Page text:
The Raspberry Pi 3 is a wild little computer that has some crazy potential in the right hands. Being one of the top monitors with an HDMI input, there have been countless examples of creative uses for this mini computer. This can especially be seen both in the codes used in its functions as well as in the hardware combined to make the projects possible.
Before sharing some of our personal favorites, here is a quick look at what a Raspberry Pi is.
What Exactly is the Raspberry Pi?
At a first glance, the Pi may seem simplistic, but don’t let that fool you. The Raspberry Pi 3 is a fully functioning computer with simple specs. While it may not have the aggressive capabilities of a gaming PC, it can run simple programs, and it costs hardly anything. Advertised at $35, it will not even put a dent in your wallet to buy a whole new computer, as long as it is one of the low-cost Raspberry Pi’s.
With something that has the same potential as a computer, you can only imagine what kinds of projects might spring from the Raspberry Pi. There’s a lot to these mini machines, and you can find even more info over at zdnet.com.
Where is the Best Place to Buy a Raspberry Pi 3 B+?
In all honesty, the Pi is great for home projects that won’t break the bank. You’ll likely be looking for the Cheapest Place to Buy Raspberry Pi 3 Computers. After looking at NewEgg, eBay, Outlet PC, and others, we discovered the best place is Amazon.
Amazon often has the fastest and cheapest shipping, and the prices are always competitive. Additionally, if anything is out of order, returns are exceptionally easy. If you are interested in looking for kits, they have all kinds of starter packs for the Pi, as well as many different add-on components.
Some of the Coolest Raspberry Pi Projects
If you spend any amount of time looking at some creations, you will realize that there is almost no limit as far as what direction you can take this computer.
It would be absolutely ridiculous if we didn’t include a video game related creation. With that being said, this is the MintyPi. It is a set of components designed to put a Raspberry Pi in an Altoids container as a Gameboy. Of course, there are more emulators than just a Gameboy on it.
When you set out to make this project happen, you can buy a kit with each component. From there you assemble it and add your preferred games and emulators. With the exception of a few small pieces sticking out, it is nearly indistinguishable from a regular Altoids container.
This is absolutely ridiculous, inefficient, largely ineffective, but objectively cool! The PiPhone is a Raspberry Pi powered smartphone. It has a few of the more simplistic features of a smartphone, but is homemade.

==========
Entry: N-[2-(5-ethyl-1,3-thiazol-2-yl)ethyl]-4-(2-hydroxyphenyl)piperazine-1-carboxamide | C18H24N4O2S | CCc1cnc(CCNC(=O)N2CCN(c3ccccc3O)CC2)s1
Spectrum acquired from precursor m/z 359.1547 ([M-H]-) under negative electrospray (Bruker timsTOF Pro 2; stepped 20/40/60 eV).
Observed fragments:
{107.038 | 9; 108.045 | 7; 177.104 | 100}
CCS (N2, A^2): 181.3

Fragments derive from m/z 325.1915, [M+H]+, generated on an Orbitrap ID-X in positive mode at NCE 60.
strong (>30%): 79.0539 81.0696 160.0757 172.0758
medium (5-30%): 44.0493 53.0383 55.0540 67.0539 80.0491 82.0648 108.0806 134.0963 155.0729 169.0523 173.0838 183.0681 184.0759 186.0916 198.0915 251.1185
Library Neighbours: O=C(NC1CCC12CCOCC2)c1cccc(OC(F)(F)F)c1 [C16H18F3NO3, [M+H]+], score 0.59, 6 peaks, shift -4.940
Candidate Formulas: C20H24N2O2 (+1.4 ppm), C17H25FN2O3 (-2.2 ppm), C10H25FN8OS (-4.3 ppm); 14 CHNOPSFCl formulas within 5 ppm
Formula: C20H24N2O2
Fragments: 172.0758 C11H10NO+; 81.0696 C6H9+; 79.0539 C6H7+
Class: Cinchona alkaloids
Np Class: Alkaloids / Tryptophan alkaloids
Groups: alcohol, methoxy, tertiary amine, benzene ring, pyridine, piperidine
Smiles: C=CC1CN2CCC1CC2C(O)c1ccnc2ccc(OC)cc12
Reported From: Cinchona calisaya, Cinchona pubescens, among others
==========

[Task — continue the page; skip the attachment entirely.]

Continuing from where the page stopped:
That anyone was able to assemble their own smartphone is absolutely astounding. Mind you, this is more of a because I can type of project, and largely not all that valuable or useful. It’s also pretty clunky and thick. Nevertheless, our jaw dropped to the floor when we saw this one.
Repurposed Vintage Cameras: PiCam
An absolute favorite of ours is all the ways people have found way to fit Pi’s into old cameras. Previously busy and popular film cameras died off, but now made a bit of a comeback.
However, not all of them are still useful; some use film formats that are difficult to make at home, or are simply not worth it. Other cameras are known for breaking in one way or another, but many of their intact components can still be repurposed as a Raspberry Pi Digital Camera.
This turns it back into a hobby and craft rather than the explicit art that it was before, however, there are some pretty wild ways to use IFTTT or other similar reactionary techniques to automate your photo sharing.
The fun thing about TLR cameras is the hip-fire style of framing your shot. So rather than looking through a viewfinder by bringing the camera up to your face, you bring the camera closer to your chest or belly and look through the top.
This style is common for medium format cameras that were popularized in 1939 by Rolleiflex cameras. As cool as it would be to snag one of those and put a Pi in it, broken one’s don’t usually sell for less than $300. So taking something like this to take apart doesn’t feel all that bad.
Anything that is the rangefinder style is incredibly easy to set up as a PiCam, since Rangefinders don’t look through the lens, but make an approximation of what the lens will capture.
Something like an SLR (Single lens reflex) camera isn’t ideal for a PiCam, since it takes your vision through the lens from the view finding eyepiece. This is where you will house some of your hardware and electronic components, which would block your vision.
Since this Ansco Camera is a rangefinder, it is the perfect candidate for a PiCam.
These are just three of the hundreds of unbelievably creative products. If you start digging without something in mind, it is easy to lose hours staring at the inventions and variations of other people’s creations. Even if some of these look technical, the Pi is meant to be user friendly and malleable to whatever you need.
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